Strength and material integrity are not so much of an issue with carbon wheels, but more the resistance to rock chips and cuts. Take a look at your own wheels, and you'll see small nicks and chips on the rim surface. To carbon fibre wheels, this can eventually pose as a problem - reducing the structural integrity of the material.


Cracked carbon bike rim
It is not uncommon to crack a wheel while doing some aggressive trail riding. Is the jury still out on carbon for mtb?
Photo: Pink Bike


4.Wheel size

This might sound stupid, but read on before having a laugh. If you're trawling through your Local Bike Shop (LBS) newsletter, and you spot some wheels on special, make sure they're the right size for your bike! Not only are mountain bike wheels now in three sizes, (26" - 27.5" - 29"), but they now also come in the old quick release, or the newer Thru Axle format. Keep in mind your axle width as well, and finally your tyre clearance when fitting your wheels to the bike. The safest thing you can do is just give your local bike shop a quick call, and ask them for advice given your circumstances.




Reliability is not so much of an issue at the start of your relationship with new wheels... It's further down the track when your relationship gets rocky, right!? If you happen to need replacement parts, find out how easily these can be a acquired. If you're a bit of a home mechanic, you'll appreciate knowing whether specialist tools are required in order to remove parts such as press fit bearings, freewheel bodies or axles.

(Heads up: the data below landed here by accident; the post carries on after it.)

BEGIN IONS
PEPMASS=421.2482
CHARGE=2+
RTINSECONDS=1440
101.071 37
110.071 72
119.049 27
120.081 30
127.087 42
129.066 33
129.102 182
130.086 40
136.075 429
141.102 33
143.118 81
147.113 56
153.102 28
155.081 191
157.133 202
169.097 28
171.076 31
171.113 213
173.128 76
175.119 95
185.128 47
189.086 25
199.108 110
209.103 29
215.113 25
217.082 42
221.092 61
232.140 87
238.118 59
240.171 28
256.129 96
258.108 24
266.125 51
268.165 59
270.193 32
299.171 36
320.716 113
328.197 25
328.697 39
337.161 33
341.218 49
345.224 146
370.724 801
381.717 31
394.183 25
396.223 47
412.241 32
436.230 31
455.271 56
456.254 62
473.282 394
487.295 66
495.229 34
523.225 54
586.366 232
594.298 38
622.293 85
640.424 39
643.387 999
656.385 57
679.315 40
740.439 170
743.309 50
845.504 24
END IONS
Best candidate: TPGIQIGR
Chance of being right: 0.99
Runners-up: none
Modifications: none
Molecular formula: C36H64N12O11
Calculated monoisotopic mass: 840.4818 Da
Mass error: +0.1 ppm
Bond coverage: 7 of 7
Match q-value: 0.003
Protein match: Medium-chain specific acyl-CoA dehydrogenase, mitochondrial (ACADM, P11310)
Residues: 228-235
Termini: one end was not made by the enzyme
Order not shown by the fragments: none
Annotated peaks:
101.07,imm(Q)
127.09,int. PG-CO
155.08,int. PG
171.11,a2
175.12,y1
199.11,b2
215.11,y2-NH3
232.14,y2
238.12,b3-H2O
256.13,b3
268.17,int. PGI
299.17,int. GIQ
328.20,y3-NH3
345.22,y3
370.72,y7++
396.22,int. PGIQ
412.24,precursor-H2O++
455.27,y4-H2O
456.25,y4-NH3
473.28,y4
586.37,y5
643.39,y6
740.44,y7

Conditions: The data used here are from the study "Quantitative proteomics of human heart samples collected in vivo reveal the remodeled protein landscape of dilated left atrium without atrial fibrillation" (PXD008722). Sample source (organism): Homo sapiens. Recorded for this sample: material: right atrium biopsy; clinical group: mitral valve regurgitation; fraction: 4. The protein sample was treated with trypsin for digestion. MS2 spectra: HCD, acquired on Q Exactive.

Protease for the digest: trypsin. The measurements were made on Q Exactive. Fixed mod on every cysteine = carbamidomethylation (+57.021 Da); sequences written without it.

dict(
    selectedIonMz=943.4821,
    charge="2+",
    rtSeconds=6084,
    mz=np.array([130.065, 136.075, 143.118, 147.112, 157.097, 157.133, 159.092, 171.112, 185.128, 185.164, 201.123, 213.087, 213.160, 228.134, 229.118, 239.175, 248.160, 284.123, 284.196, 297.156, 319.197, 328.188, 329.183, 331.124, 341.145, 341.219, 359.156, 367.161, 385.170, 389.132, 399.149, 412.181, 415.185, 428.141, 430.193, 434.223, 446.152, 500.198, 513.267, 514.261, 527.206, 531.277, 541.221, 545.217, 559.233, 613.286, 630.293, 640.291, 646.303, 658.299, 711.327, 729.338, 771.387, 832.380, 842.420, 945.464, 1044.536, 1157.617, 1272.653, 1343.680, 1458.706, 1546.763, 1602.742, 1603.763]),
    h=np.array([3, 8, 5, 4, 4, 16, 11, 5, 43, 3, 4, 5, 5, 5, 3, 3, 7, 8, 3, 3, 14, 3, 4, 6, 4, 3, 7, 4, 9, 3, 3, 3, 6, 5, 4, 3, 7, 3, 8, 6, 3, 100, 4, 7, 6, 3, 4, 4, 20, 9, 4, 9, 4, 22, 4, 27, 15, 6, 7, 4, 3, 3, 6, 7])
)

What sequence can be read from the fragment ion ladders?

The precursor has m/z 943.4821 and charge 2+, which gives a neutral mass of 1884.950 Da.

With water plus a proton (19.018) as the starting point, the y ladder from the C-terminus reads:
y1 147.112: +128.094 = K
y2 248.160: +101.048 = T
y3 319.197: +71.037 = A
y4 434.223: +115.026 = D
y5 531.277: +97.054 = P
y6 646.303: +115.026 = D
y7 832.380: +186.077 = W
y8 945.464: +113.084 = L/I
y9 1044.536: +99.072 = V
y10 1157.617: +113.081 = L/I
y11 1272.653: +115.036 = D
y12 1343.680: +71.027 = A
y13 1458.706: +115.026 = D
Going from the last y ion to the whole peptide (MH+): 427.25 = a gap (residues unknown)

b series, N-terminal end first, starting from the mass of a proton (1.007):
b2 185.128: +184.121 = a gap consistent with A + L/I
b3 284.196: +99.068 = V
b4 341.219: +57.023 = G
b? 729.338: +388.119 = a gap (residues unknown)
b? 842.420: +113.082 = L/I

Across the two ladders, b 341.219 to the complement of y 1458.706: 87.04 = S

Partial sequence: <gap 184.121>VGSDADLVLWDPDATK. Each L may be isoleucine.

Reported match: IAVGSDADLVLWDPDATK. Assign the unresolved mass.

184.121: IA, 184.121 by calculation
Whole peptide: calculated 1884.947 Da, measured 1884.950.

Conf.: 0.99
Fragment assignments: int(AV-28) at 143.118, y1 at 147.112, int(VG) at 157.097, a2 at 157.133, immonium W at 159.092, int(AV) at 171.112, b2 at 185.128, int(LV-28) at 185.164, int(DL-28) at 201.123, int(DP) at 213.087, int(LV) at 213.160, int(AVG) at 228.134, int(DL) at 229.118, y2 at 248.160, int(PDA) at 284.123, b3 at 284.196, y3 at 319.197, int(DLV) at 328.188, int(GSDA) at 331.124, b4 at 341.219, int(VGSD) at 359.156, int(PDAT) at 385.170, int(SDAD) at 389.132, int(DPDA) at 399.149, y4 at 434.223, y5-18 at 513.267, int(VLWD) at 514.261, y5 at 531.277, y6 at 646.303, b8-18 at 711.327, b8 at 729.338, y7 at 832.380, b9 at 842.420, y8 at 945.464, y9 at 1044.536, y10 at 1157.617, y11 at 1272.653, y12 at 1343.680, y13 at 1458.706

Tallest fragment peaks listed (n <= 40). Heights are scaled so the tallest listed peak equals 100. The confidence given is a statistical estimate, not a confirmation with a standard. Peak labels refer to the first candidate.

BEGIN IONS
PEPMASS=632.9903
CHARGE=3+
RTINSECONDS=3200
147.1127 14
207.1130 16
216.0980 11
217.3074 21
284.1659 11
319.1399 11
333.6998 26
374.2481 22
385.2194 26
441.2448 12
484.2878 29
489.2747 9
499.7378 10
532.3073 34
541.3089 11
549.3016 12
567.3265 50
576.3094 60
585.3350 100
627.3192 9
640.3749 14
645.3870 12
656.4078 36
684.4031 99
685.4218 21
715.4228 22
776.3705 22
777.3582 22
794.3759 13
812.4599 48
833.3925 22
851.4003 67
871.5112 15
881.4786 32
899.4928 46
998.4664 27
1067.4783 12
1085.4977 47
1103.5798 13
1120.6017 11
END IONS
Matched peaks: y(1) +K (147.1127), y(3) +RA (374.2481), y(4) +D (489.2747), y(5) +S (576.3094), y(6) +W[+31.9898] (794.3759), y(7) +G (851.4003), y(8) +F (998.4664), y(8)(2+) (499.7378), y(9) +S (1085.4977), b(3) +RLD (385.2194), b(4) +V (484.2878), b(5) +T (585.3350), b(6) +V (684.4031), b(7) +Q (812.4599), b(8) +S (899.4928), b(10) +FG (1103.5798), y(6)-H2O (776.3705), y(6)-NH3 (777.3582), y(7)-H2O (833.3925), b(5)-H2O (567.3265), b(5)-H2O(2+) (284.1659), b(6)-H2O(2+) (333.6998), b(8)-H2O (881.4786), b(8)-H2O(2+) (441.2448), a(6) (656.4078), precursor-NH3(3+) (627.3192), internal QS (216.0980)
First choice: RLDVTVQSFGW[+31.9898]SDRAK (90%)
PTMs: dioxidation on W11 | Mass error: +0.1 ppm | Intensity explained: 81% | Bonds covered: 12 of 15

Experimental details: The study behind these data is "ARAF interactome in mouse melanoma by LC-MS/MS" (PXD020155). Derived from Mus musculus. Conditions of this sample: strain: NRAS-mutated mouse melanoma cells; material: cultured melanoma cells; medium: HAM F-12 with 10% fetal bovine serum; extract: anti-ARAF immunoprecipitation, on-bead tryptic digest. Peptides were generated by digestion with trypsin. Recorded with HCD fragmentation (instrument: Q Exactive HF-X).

All of these factors are inclusive in the topic of reliability. Not the reliability of the actual wheel, but of the brand as a whole. If the brand is renowned for making quality wheels, they will stand by their product and offer an endless supply of spare parts. Your local store will likely have an account with the wheel importer, to be able to quickly order the required parts if the need arises.


6. But wait, there's one more: Price!

There's no point flogging a dead horse as they say. Similarly it is a bad idea to attempt mountain bike resurrection on a steed that has had its day. Spending $500 on wheels for a bike that is worth only that same amount is pointless - you are better off saving your money for a new bike. Wheels are the best upgrade you could give a bike but also you gotta' know when to call it a day.

There's more to consider than meets the eye when you choose to upgrade your wheels, purely because there are so many needs to meet. So many styles of wheels, for different styles of riding. Firstly, find out which qualities you are after, and then go about hunting down your new set of hoops. No doubt it will be an educational experience and will hopefully result in more fun on the trails - whatever you choose...



Gopr2706Author: Joey Esterhuyzen
Joey has been racing bikes since he was a kid. He never grew old because of this, and still pops up on the race cards now and again near the pointy end... Joey loves nothing more than a solo road ride in the hills, or a fast and flowing MTB trail session... "Who says you can't whip an XC hardtail?!"